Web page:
Sunday, October 24, 2010

Pulp Reference Online

The mysterious yet prolific Robert Sampson wrote a lot of reference books about the world of the pulps. Some are limited editions that now sell for astounding amounts of money, if they are findable at all. Certain books may never come to light again such as his seminal work on Norvell Page's SPIDER.

But Popular Press, an imprint of The University of Wisconsin has made available to Google Books several of Sampson's other texts. These are titles which are more readily available on the market, but hey, this is free... if you don't mind reading online. Certain sections of each book seem to be missing, but I'd say 90% of each is present.
Click the book TITLE to go to the books!
History of the American pulp magazine. Includes such titles as The Shadow, Black Mask, Weird Tales, Scientic Detective Monthly and Scarlet Adventuress as well as characters like Doc Savage, Captain Future, The Spider, Phantom Detective, The Whisperer and Senorita Scorpion, quick-trigger blonde from Old Texas.
The pulp magazines dealt in fiction that was, by reason of the audience and the medium, heightened beyond normal experience. The drama was intense, the colors vivid, and the pace exhausting. The characters moving through these prose dreams were heightened, too. Most were cast in a quasi-heroic mold and moved on elevated planes of accomplishment. 

    This book and its companion volumes are concerned with the slow shaping of many literary conventions over many decades. This volume begins the study with the dime novels and several early series characters who influenced the direction of pulp fiction at its source.
The second volume within this series presents more than fifty series characters within pulp fiction, selected to represent four popular story types from the 1907–1939 pulps—scientific detectives, occult and psychic investigators, jungle men, and adventurers in interplanetary romance. Some characters—Tarzan, John Carter of Mars, Craig Kennedy, Anthony (Buck) Rogers—became internationally known. Others are now almost forgotten, except by collectors and specialists.
For the fourth volume of this series, Robert Sampson has selected more than fifty magazine series characters to illustrate the development of the character of the detective. Included here are both the amateur and professional detective, female investigators, deducting doctors, brilliant amateurs, and equally brilliant professional police. There are private detectives reflecting Holmes and hard-boiled cops from the parallel traditions of realism and melodramatic fantasy. Characters include Brady and Riordan, Terry Trimble, Glamorous Nan Russell, J. G. Reeder, plus many others.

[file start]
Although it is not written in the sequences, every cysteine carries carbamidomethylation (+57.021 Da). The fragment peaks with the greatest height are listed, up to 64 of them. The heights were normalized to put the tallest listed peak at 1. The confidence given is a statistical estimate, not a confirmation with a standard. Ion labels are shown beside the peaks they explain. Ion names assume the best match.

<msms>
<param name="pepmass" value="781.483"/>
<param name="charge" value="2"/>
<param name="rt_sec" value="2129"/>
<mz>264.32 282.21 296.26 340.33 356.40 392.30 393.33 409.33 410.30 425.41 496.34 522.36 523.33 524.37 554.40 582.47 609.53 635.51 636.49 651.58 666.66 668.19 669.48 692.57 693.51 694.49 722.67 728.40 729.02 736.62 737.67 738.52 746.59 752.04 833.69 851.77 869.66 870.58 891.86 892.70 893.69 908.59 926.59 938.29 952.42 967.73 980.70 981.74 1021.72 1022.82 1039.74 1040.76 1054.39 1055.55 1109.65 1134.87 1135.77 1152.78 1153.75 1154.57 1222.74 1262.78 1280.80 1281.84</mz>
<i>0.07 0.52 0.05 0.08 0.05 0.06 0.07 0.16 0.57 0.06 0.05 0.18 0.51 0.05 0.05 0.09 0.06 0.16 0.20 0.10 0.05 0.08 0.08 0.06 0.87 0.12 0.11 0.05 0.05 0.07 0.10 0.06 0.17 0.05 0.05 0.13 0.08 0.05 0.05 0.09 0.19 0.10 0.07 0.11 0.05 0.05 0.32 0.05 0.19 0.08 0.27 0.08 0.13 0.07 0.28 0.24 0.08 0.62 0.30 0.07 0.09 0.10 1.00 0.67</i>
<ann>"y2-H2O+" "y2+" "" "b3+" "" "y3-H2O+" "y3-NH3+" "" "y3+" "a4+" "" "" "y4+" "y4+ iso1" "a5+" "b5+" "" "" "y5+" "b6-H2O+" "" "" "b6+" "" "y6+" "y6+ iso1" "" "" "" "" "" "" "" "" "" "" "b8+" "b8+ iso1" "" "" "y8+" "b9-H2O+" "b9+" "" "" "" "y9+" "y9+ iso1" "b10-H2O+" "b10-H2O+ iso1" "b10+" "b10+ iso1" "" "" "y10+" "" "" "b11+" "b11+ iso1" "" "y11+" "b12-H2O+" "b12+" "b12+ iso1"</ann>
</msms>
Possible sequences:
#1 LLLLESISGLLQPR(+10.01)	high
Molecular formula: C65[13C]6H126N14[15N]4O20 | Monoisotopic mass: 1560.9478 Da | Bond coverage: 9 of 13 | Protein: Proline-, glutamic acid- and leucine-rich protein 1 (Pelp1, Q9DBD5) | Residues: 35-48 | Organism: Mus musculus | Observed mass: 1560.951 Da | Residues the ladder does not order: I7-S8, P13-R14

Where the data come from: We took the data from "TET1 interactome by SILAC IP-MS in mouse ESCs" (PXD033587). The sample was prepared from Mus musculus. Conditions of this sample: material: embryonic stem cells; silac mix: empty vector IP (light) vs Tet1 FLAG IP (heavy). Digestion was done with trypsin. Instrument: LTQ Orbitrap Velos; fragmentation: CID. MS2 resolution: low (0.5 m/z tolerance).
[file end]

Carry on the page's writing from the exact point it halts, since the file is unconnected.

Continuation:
In this fifth volume of the Yesterday’s Faces series, Robert Sampson has selected a host of series characters who adventured throughout the world in the 1903–1930 pulps. Sparkling brightly among these characters are Terence O'Rourke, Captain Blood, and the ferocious Hurricane Williams. More characters include Peter the Brazen, in China, Sanders of the River, in Africa—and much, much more.  


Daryl S. Herrick said...

If I remember correctly, Bob Sampson worked for NASA in Huntsville, Alabama, so he would have fallen under the cliche classification of being "as smart as rocket scientist". He was a force in those days, writing with prospective and grace. His work was like little capsules that one would take and end up a bit pulp smarter.

I am a little unsure why you called him mysterious, he was known and accessable during the time that he was researching pulp magazines. However he did hold one mystery for me. That was how he could read so much so quickly. It was as if he would read an entire pulp novel for lunch. The breadth of his reading was impressive. One has to wonder as he was cramming so much knowledge into one brain if ever for a nanosecond, he confused some psudo-science from a pulp story about going to the moon with the real thing.

His prose was a pearl. Later, he began emerging as a writer of hardboiled short stories with contributions to the revived Black Mask. Then death took him.

shonokin said...

Thanks very much for the info Daryl!